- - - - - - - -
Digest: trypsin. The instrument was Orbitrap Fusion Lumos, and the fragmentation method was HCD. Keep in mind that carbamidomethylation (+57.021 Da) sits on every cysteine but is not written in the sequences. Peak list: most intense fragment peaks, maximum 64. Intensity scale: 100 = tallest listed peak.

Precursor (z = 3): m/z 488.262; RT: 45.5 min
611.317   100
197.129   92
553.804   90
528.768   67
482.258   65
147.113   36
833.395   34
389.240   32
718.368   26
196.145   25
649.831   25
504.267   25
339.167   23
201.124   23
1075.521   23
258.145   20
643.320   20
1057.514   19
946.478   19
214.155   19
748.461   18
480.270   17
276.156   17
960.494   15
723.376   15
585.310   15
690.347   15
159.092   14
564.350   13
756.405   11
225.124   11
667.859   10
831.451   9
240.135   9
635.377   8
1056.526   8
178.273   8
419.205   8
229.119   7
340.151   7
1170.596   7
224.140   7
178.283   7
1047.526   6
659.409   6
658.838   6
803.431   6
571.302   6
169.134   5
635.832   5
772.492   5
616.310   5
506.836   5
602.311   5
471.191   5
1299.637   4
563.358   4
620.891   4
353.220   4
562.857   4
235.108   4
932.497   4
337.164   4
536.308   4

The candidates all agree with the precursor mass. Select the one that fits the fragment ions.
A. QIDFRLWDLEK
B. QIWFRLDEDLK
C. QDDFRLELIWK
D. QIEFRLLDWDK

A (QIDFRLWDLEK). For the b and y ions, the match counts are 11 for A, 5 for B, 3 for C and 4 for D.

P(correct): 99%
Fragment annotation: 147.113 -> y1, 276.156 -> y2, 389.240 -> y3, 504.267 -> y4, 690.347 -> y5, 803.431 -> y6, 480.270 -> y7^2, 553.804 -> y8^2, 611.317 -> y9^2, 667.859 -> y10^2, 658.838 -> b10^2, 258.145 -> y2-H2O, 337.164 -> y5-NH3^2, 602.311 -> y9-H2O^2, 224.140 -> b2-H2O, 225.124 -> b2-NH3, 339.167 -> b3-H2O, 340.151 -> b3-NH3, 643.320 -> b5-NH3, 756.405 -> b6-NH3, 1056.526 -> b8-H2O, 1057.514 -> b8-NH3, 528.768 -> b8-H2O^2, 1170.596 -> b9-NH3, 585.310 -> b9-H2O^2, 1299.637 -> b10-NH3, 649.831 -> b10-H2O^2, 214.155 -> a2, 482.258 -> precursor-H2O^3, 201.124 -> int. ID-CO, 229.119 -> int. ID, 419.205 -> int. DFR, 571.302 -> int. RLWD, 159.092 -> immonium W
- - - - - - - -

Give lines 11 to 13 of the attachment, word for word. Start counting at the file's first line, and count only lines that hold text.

718.368   26
196.145   25
649.831   25